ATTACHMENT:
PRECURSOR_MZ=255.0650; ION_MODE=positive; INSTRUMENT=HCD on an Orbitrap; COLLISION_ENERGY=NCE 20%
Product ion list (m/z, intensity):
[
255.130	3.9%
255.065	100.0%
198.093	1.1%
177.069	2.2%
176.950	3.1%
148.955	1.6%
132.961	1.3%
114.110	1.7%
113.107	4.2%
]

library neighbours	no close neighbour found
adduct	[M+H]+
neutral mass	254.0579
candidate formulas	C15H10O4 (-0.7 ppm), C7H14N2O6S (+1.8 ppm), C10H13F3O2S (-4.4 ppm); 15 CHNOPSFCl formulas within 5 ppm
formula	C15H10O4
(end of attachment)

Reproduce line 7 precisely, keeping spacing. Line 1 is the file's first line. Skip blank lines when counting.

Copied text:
177.069	2.2%